The law 2

3.20 In some areas it may be decided that the LSCB should also organise or deliver inter-agency training. As (page 91)

4.16 LSCBs should contribute to, and work within, the framework of the local workforce strategy. They may decide to identify training needs and priorities and feed this information into the local workforce strategy to inform the planning and commissioning of training. LSCBs will want to review and evaluate the provision and availability of single and inter-agency training and to check that the training is reaching all relevant staff within organisations (page116) .

4.20 LSCBs should review and evaluate the quality; scope and effectiveness of single and inter-agency training to ensure it is meeting local needs and should report on this annually to the Children’s Trust Board. LSCBs should include in their annual report an assessment of their progress in ensuring that all staff who work with or have contact with children are appropriately trained (page116).

4.38 All training to support inter- and multi-agency work should:

• Be delivered by trainers who are knowledgeable about safeguarding (which includes child protection) and promoting the welfare of children. When delivering training on complex areas of work, trainers should have the relevant specialist knowledge and skills;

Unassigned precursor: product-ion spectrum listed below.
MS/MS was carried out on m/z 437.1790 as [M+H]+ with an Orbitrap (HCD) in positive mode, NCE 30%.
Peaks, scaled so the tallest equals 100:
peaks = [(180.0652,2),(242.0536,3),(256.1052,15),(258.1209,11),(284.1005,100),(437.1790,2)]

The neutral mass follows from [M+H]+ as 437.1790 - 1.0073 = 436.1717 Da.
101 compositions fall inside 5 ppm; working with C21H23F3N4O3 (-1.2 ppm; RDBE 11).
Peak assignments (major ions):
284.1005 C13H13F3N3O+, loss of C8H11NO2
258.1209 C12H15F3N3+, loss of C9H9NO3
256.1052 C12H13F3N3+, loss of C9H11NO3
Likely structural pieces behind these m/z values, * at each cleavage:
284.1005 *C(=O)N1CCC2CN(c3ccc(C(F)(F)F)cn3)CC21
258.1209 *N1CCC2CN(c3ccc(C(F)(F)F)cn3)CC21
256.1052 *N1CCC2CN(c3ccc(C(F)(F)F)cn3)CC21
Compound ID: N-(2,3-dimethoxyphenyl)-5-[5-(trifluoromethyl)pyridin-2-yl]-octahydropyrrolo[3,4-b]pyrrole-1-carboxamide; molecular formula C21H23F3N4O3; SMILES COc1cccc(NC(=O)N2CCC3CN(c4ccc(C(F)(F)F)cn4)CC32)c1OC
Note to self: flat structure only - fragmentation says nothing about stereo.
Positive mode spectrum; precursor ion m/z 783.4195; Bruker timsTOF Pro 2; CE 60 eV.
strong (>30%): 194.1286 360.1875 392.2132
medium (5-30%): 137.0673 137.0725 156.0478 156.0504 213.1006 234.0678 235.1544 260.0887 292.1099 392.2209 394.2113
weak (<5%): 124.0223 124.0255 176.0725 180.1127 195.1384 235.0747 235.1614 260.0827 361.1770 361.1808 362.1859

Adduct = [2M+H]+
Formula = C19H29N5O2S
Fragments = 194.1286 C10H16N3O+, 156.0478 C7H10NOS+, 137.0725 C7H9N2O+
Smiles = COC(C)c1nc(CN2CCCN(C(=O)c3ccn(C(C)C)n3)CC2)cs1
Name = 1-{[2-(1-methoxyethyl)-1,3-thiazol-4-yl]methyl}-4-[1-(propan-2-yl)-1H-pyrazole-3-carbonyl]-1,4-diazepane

• Be delivered by trainers who have completed a training for trainers programme or professional equivalent:

• Be informed by current research evidence, lessons from serious case and chil death reviews, and local and national policy and practice developments;

• Be consistent with the values outlined in paragraphs 4.25 and 4.26;

• Reflect an understanding of the rights of the child, and be informed by an active respect for diversity and the experience of service users and a commitment to ensuring equality of opportunity; involve children, young people and their parents/carers in the design, delivery and/or evaluation; and

• Be regularly reviewed and evaluated to ensure that it meets the agreed learning outcomes and has a positive impact in practice (page 121)